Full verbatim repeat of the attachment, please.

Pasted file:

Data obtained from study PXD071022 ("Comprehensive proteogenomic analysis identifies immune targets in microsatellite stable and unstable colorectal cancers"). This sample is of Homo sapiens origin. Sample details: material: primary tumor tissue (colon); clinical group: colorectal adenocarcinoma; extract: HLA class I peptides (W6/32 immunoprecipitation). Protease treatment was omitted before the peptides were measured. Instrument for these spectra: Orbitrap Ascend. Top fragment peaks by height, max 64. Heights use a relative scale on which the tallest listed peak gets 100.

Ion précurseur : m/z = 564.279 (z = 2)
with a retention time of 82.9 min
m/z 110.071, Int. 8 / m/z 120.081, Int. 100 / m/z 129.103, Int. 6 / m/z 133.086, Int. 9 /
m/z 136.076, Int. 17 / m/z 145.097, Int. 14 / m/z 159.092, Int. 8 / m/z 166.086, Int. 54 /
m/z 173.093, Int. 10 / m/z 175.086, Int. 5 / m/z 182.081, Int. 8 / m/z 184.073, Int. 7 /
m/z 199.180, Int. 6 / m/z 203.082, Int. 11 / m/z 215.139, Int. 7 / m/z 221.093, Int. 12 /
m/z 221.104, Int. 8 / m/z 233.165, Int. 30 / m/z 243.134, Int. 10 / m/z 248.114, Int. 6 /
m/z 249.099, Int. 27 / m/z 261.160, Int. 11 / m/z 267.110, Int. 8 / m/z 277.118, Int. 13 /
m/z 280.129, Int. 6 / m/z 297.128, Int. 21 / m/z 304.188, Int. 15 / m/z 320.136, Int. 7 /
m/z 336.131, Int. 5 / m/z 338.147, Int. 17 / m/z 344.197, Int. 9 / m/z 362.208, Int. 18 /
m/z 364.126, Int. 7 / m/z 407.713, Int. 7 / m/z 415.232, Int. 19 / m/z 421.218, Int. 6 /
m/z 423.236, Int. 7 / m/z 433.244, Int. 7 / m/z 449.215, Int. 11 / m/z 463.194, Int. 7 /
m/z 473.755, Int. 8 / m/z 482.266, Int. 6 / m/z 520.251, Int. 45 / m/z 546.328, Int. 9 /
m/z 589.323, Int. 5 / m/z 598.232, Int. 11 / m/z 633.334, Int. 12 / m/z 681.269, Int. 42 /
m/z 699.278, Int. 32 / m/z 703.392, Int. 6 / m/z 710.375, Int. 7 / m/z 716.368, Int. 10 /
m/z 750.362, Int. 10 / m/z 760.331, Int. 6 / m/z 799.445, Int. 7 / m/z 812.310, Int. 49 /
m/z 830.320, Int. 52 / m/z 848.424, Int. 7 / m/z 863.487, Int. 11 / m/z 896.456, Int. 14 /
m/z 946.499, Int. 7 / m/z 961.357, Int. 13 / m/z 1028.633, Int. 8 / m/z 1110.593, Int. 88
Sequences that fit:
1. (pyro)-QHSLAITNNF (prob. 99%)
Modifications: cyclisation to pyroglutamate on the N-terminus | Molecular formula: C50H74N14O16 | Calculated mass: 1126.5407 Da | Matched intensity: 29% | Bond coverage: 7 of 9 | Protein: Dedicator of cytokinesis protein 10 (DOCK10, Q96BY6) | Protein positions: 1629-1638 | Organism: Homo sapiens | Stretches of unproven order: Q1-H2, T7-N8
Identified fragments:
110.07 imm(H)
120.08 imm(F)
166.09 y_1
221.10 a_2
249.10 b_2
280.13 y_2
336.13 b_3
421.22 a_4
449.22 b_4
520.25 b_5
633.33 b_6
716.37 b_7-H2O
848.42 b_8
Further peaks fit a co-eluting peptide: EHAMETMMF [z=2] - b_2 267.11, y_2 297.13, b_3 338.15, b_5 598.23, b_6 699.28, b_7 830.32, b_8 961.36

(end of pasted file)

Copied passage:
Data obtained from study PXD071022 ("Comprehensive proteogenomic analysis identifies immune targets in microsatellite stable and unstable colorectal cancers"). This sample is of Homo sapiens origin. Sample details: material: primary tumor tissue (colon); clinical group: colorectal adenocarcinoma; extract: HLA class I peptides (W6/32 immunoprecipitation). Protease treatment was omitted before the peptides were measured. Instrument for these spectra: Orbitrap Ascend. Top fragment peaks by height, max 64. Heights use a relative scale on which the tallest listed peak gets 100.

Ion précurseur : m/z = 564.279 (z = 2)
with a retention time of 82.9 min
m/z 110.071, Int. 8 / m/z 120.081, Int. 100 / m/z 129.103, Int. 6 / m/z 133.086, Int. 9 /
m/z 136.076, Int. 17 / m/z 145.097, Int. 14 / m/z 159.092, Int. 8 / m/z 166.086, Int. 54 /
m/z 173.093, Int. 10 / m/z 175.086, Int. 5 / m/z 182.081, Int. 8 / m/z 184.073, Int. 7 /
m/z 199.180, Int. 6 / m/z 203.082, Int. 11 / m/z 215.139, Int. 7 / m/z 221.093, Int. 12 /
m/z 221.104, Int. 8 / m/z 233.165, Int. 30 / m/z 243.134, Int. 10 / m/z 248.114, Int. 6 /
m/z 249.099, Int. 27 / m/z 261.160, Int. 11 / m/z 267.110, Int. 8 / m/z 277.118, Int. 13 /
m/z 280.129, Int. 6 / m/z 297.128, Int. 21 / m/z 304.188, Int. 15 / m/z 320.136, Int. 7 /
m/z 336.131, Int. 5 / m/z 338.147, Int. 17 / m/z 344.197, Int. 9 / m/z 362.208, Int. 18 /
m/z 364.126, Int. 7 / m/z 407.713, Int. 7 / m/z 415.232, Int. 19 / m/z 421.218, Int. 6 /
m/z 423.236, Int. 7 / m/z 433.244, Int. 7 / m/z 449.215, Int. 11 / m/z 463.194, Int. 7 /
m/z 473.755, Int. 8 / m/z 482.266, Int. 6 / m/z 520.251, Int. 45 / m/z 546.328, Int. 9 /
m/z 589.323, Int. 5 / m/z 598.232, Int. 11 / m/z 633.334, Int. 12 / m/z 681.269, Int. 42 /
m/z 699.278, Int. 32 / m/z 703.392, Int. 6 / m/z 710.375, Int. 7 / m/z 716.368, Int. 10 /
m/z 750.362, Int. 10 / m/z 760.331, Int. 6 / m/z 799.445, Int. 7 / m/z 812.310, Int. 49 /
m/z 830.320, Int. 52 / m/z 848.424, Int. 7 / m/z 863.487, Int. 11 / m/z 896.456, Int. 14 /
m/z 946.499, Int. 7 / m/z 961.357, Int. 13 / m/z 1028.633, Int. 8 / m/z 1110.593, Int. 88
Sequences that fit:
1. (pyro)-QHSLAITNNF (prob. 99%)
Modifications: cyclisation to pyroglutamate on the N-terminus | Molecular formula: C50H74N14O16 | Calculated mass: 1126.5407 Da | Matched intensity: 29% | Bond coverage: 7 of 9 | Protein: Dedicator of cytokinesis protein 10 (DOCK10, Q96BY6) | Protein positions: 1629-1638 | Organism: Homo sapiens | Stretches of unproven order: Q1-H2, T7-N8
Identified fragments:
110.07 imm(H)
120.08 imm(F)
166.09 y_1
221.10 a_2
249.10 b_2
280.13 y_2
336.13 b_3
421.22 a_4
449.22 b_4
520.25 b_5
633.33 b_6
716.37 b_7-H2O
848.42 b_8
Further peaks fit a co-eluting peptide: EHAMETMMF [z=2] - b_2 267.11, y_2 297.13, b_3 338.15, b_5 598.23, b_6 699.28, b_7 830.32, b_8 961.36